The looming battle between private fishermen and for-hire charter and head boat captains to help determine how the red snapper recreational quota will be divided isn’t a great scenario for either side, according to a Gulf of Mexico Fishery Management Council member.
Dr. Bob Shipp, a marine sciences professor at the University of South Alabama, said the prospect of what has been called ‘sector separation’ will pit private fishermen against charter captains who formerly shared the recreational quota.
“I don’t think it’s wise to split the recreationals, because rather than a united front in Congress to get some of these messes straightened out, they’re really squabbling with each other over this and strategically, I think that’s kind of a bad thing,” Shipp said.
A series of public hearings will be held from Texas to Florida starting next month to discuss Reef Fish Amendment 40 and sector separation, with Louisiana’s meeting scheduled for 6 p.m. on Monday, Aug. 18 at the Hyatt Place Baton Rouge, located at 6080 Bluebonnet Boulevard.
The roughly 5.5 million pounds allotted to recreationals would be split between the two groups if the amendment is ultimately approved, Shipp said.
“The way that would work is there would be a split based on some historical catch, and that’s yet to be decided by the Council, but it would be somewhere in the neighborhood of 54 percent would go to the private guys and 46 percent would go to the for-hire guys,” Shipp said. “The fundamental difference is that the 46 percent that goes to the for-hire guys is going to be translated into numbers of fish per hire guy.
“So a head boat or a charter boat might get 1,000 or 2,000 snapper that they can fish anytime of the year they want, but they’re limited by that number of snapper. Whereas the private recreational guys are still going to be constrained to whatever the season turns out to be. That’s the proposal. Now whether that passes or not we’ll have to see, but that’s the proposal.”
Shipp said most charter guides are in favor of the amendment because even though they don’t get more fish, they get to fish whenever they want to.
“From the tourist industry point of view, that would be a good thing,” he said.
But one downside is a current clause in the Magnuson Act that shuts down the entire recreational sector once the quota is deemed to have been met.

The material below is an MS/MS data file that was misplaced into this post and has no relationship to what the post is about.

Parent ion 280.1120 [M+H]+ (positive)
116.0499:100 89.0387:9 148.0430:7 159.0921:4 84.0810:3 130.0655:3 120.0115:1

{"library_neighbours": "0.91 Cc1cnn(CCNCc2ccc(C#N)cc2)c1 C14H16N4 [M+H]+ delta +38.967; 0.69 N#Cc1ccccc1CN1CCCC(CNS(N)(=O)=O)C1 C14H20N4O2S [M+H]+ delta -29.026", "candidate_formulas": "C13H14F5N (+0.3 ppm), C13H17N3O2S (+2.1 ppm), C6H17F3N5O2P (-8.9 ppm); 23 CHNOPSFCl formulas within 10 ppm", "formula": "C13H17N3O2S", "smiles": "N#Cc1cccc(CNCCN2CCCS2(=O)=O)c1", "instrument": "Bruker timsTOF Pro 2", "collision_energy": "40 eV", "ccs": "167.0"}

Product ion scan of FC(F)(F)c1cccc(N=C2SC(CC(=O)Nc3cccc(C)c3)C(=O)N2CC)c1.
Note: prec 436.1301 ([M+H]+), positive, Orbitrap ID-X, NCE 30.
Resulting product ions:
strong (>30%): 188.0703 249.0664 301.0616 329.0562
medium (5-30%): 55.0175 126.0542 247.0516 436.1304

“So if a charter guy is holding on to some of his quota for the fall and suddenly the quota is filled, he loses it,” Shipp said. “He’s not allowed to fish the snapper that were ‘given to him.'”
The full Council meets Aug. 25 in Biloxi and will receive all of the public comments taken across the Gulf Coast earlier in the month.
If Amendment 40 happens to pass, Shipp doesn’t think it would go into effect next year.
“The way things move slowly, I doubt it would be ready for 2015,” he said. “It would be more like 2016.”
One scenario that Shipp said could help clean up the entire red snapper mess would be for the federal government to recognize state waters out to 9 miles for Louisiana, Mississippi and Alabama, which is a distinct possibility in the current version of the revised Magnuson Act going through Congress.
Texas and Florida state waters are both currently recognized at 9 miles, he said.
“If that occurs, every Gulf state will have 9 miles and the entire quota will be caught in state waters,” he said. “There will not be any federal fishery.
“In my opinion, that’s the best thing that could happen because it would be a strong move towards state management and that’s what we need. We need state management beyond 9 miles. We need state management out to 200 miles for red snapper because the states do so much of a better job of managing their fish than the Feds do. So this would be a giant step towards state management, and I think that’s going to be the ultimate solution to this problem.”